Thursday, December 20, 2007

The Religion of the Founding Fathers

This posting is inspired by the comments made in the Huckabee posting below. Raven mentioned that he is opposed to the notion that the Founding Fathers were Christian men. Obviously this is a very popular and controversial topic, so I am expecting this post to be a lot of fun. I look forward to what you all have to say.

In his book The Faiths of the Founding Fathers (which I happen to believe is the best source on this issue), author David Holmes has created a religious test of sorts that I feel is very applicable. Holmes states that, "An examination of history cannot capture the inner faith of any man. But in the case of the Founding Fathers of the United States, readers can use these four indicators to locate the founders on the religious spectrum with some confidence." Holmes has devised a four-point test that I believe is very helpful in understanding the religious nature of the Funding Fathers. These four points allow us to put the faiths of the Founding Fathers into perspective. The points are:

1. Church Attendance
2. Approach to the Sacraments and Ordinances
3. Level of Church Activity and Involvement
4. The Type of Religious Language Used

Using these four criteria, Holmes states where each of the Founding Fathers ranks on the religious spectrum. First off, it is important that we recognize the role that the Enlightenment and the Great Awakening played in shaping the religious beliefs of colonial America. As Daniel Walker Howe states in his epic book What Hath God Wrought, religious ideology, especially Christian ideology, was very different during the colonial era than it is today. By looking at these four points, we can determine to what degree deism and Christianity influenced the individual.

There is of course many other factors than these simple four points, which shaped the individual beliefs of our Founding Fathers. These points, however, can help us see the impact of deism and Christianity on the individual. A deist would be more likely to attend church less frequently, would strongly oppose sacraments and ordinances, would have a low level of church involvement, and would use very neutral religious language when referring to deity. An orthodox Christian, however, would be the exact opposite. With that said, let us look at several of the Founding Fathers using the test provided by Holmes.

George Washington: Obviously Washington is the most popular of the Founding Fathers, and there is a great deal of religious myth that surrounds him. There is perhaps more written on the religious views of Washington than any other Founding Father. His legacy has been used by secularists and religious zealots alike, in order to shape their respective agendas. But what were his religious beliefs? Here is what Holmes states:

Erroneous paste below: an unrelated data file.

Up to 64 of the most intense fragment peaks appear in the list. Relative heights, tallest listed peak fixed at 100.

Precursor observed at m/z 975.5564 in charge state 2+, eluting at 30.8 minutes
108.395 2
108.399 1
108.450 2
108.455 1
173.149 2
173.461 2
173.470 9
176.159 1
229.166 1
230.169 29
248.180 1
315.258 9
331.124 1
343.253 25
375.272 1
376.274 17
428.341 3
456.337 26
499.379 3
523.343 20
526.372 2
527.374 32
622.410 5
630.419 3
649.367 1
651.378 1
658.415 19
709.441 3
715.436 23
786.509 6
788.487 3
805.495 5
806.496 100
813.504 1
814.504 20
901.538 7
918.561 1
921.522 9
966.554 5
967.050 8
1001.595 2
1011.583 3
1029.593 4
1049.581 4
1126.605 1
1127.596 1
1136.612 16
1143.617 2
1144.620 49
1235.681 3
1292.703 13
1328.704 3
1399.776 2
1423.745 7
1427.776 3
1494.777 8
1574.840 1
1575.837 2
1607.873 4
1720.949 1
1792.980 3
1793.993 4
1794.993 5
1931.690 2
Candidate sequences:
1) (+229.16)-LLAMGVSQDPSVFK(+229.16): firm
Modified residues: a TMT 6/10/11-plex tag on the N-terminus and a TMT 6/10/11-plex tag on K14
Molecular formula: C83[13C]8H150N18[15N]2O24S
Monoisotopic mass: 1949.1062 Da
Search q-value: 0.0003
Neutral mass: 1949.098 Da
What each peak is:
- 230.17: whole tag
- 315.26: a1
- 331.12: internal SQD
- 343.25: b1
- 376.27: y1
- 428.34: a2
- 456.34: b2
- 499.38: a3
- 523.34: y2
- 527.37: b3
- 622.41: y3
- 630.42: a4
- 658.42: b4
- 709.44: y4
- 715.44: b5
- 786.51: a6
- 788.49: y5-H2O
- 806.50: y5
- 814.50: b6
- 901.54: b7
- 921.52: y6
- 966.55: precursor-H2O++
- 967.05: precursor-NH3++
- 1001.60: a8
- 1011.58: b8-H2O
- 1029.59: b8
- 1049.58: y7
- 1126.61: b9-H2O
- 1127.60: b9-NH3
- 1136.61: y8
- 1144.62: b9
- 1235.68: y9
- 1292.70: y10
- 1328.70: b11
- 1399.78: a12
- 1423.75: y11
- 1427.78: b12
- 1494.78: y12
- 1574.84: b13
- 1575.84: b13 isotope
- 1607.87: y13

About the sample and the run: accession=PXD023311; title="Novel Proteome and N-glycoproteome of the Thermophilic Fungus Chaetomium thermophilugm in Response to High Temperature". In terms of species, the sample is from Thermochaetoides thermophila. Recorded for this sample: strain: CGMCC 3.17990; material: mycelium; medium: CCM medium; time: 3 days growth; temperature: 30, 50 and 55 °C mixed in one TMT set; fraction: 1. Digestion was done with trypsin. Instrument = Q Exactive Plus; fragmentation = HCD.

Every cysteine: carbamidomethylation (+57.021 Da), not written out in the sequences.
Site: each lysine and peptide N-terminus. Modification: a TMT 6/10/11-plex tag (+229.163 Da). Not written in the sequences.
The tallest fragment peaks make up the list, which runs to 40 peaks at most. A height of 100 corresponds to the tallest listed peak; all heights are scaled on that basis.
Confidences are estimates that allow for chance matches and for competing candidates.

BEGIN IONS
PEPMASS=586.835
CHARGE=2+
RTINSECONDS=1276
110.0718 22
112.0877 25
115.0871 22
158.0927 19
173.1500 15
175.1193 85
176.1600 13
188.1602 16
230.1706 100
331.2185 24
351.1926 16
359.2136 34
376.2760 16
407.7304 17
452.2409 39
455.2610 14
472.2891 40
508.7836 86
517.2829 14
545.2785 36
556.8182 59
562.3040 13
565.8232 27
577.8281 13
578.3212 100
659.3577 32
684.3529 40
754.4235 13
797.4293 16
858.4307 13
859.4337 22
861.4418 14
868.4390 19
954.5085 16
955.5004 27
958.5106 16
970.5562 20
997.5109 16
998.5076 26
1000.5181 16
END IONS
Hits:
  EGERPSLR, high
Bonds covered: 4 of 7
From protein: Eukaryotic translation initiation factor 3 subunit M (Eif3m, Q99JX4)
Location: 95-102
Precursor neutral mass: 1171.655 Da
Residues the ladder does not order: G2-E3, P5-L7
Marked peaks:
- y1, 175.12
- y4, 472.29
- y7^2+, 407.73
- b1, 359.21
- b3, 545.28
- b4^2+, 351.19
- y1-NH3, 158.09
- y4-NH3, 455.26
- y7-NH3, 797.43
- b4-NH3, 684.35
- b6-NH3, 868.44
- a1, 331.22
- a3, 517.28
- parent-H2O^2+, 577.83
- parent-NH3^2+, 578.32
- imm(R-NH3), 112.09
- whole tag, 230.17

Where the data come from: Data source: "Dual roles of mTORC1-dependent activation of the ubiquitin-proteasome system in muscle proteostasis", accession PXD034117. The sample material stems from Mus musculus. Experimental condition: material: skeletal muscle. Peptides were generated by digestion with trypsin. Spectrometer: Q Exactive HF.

1.) Church Attendance: Washington, though not as devout as the typical orthodox of his day, did attend church with some regularity, and as Holmes states, “held organized religion in high regard, and was known to pray privately.”

2.) Approach to the Sacraments and Ordinances: Washington was known for regularly leaving church services before any and all sacraments. Washington strictly refused to partake in any other religious ordinances.

3.) Level of Church Activity and Involvement: Washington was a vestryman in both the Anglican and Episcopal churches, but was never confirmed in any church. Washington strongly opposed any orthodox allegiance to any one church, and remained a non-ordained, non-confirmed churchgoer.

4.) Religious Language Used: Washington’s religious vernacular was mixed with Deist and Christian phrases. Though he regularly referred to deity as “Providence” and “the Grand Architect” Washington also used the words “God” and “Christ” on a regular basis as well.

So where does Holmes rank Washington? He calls him a “Christian Deist.”

Thomas Jefferson

This one is almost too easy. Jefferson attended very little church, he never participated in sacraments and ordinances, was never ordained or confirmed (in fact he believed such practices were morally reprehensible), and his religious language was VERY common for a Deist (just look at the Declaration of Independence where Jefferson uses phrases like "Providence" and "Nature's God"). Jefferson also regularly denied the divinity of Christ, but referred to him as "the greatest philosopher." In his Bible, Jefferson even removed all references to Jesus being a savior figure.

Holmes states, and I strongly agree, that Jefferson was a non-Christian Deist. This one is pretty easy.

Benjamin Franklin
Franklin is an interesting figure. He donated a large amount of money to virtually every religion in Philadelphia and even attended most of them. Franklin, however, was never confirmed, nor did he participate in sacraments and ordinances of any church. Franklin even states in his autobiography that he denies the divinity of Jesus. Holmes also calls Franklin a Deist.